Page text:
Watching RI Center for Freedom & Prosperity CEO Mike Stenhouse debate Democrat State Senator Joshua Miller (Cranston, Warwick) on Dan Yorke State of Mind about the American Health Care Act (AHCA) that just passed the House in Washington, D.C., it seemed to me that the national Democrat Party’s urgency to keep the outrage meter pinned to the top has permeated the entire mainstream discussion to the point that people are discussing a fictional piece of legislation.
One can understand how this happens. As was painfully clear on 10 News Conference, Democrat Governor Gina Raimondo (whom I’m taking to be representative of her party) was largely unfamiliar with the language of the legislation and yet was willing to proclaim its horrors, making her commentary a mixture of ignorance and spin. With the Democrats’ rhetoric so clearly extreme, journalists will naturally assume some of the same from Republicans who attempt to correct the record (particularly journalists who favor Democrats generally, which is most of them).
One really has to go the actual language of the legislation, and even as somebody who reads a lot of legislation, I found it difficult to wade through, what with cross references and legalese. Consequently, journalists try to figure out what the legislation actually does by finding the core of truth in both political sides and seeing how it can all cohere. That doesn’t work when one side doesn’t care if it has even a smidgen of truth in its claims.
In the case at hand, both Miller and Yorke were apparently convinced that the AHCA cuts Medicaid, and Stenhouse wasn’t able to cut through the confusion in the limited time on air. The bottom line is that there are no cuts to Medicaid. Under the AHCA:
- Nothing changes in Medicaid until 2020, except that the phase-down of the federal portion for expansion members actually freezes at a higher level of federal funding than originally planned.
- Starting in 2020:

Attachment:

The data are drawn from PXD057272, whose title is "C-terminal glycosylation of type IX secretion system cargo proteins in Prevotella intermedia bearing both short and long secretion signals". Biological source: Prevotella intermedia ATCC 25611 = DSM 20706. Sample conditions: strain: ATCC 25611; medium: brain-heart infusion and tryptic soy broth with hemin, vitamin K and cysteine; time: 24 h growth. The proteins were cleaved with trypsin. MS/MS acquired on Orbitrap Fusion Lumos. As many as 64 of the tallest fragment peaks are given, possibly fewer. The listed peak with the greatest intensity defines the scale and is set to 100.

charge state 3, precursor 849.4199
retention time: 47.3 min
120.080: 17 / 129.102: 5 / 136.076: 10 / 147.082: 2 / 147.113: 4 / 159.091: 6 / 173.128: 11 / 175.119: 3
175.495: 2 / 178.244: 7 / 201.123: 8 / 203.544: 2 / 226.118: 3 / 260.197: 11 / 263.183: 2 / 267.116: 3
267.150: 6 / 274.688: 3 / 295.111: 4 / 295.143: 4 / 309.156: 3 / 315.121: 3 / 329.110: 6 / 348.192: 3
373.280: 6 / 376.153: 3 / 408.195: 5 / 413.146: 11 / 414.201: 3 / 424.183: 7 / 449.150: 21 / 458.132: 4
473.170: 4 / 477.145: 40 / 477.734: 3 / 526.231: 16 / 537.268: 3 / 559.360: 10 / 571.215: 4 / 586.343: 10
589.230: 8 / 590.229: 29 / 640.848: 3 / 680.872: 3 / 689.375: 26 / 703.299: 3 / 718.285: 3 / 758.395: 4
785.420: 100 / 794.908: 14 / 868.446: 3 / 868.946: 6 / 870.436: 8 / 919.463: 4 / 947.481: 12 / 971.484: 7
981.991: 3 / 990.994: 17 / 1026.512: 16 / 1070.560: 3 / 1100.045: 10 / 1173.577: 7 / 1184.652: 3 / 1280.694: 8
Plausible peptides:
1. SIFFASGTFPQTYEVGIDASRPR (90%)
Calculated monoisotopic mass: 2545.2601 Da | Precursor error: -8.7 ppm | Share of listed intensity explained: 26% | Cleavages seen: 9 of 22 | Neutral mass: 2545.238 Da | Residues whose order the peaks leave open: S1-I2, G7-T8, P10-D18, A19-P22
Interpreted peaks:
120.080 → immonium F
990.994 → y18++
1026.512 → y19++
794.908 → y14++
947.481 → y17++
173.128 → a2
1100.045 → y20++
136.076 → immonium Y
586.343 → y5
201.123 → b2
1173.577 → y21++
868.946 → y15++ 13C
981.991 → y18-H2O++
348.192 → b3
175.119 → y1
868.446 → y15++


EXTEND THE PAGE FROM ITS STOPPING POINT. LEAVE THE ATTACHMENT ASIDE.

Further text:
- People already covered under the Medicaid expansion (that is, able-bodied adults without children) can stay on Medicaid, and the state will receive the matching funds from the federal government promised under ObamaCare.
- People who are eligible under the expansion will still be eligible, if the state wants, but at the regular matching ratios that apply to everybody else on Medicaid (a little more favorable to the state than 50:50).
- New Medicaid spending will be capped at the prior year’s level adjusted for inflation (specifically medical industry inflation).
As a completely optional choice, states can seek a 10-year block grant covering children and/or “nonelderly, nondisabled, non-expansion adults.” These block grants would provide more flexibility around what services states are required to cover and how they’re provided. But, the block grant includes no cuts whatsoever. For whatever group is covered under the block grant, the state receives the federal dollars that were projected without the block grant, adjusted for inflation (all-products inflation, though, not medical). If the state saves money through its innovations, it gets to keep the extra federal funding.
Looking at the structure of the legislation, it’s clear that the objective of the block grant provision isn’t to save the federal government money in the short term, but to give states incentive to get their own costs under control, which will benefit the federal government in the long term, particularly if other states follow good examples.
So again, there is no cut to Medicaid. Nobody on Medicaid will lose it. The only reduction that the state faces is if it decides to keep accepting new Medicaid expansion members after 2020, and even then, the reduction is only to the standard Medicaid reimbursement.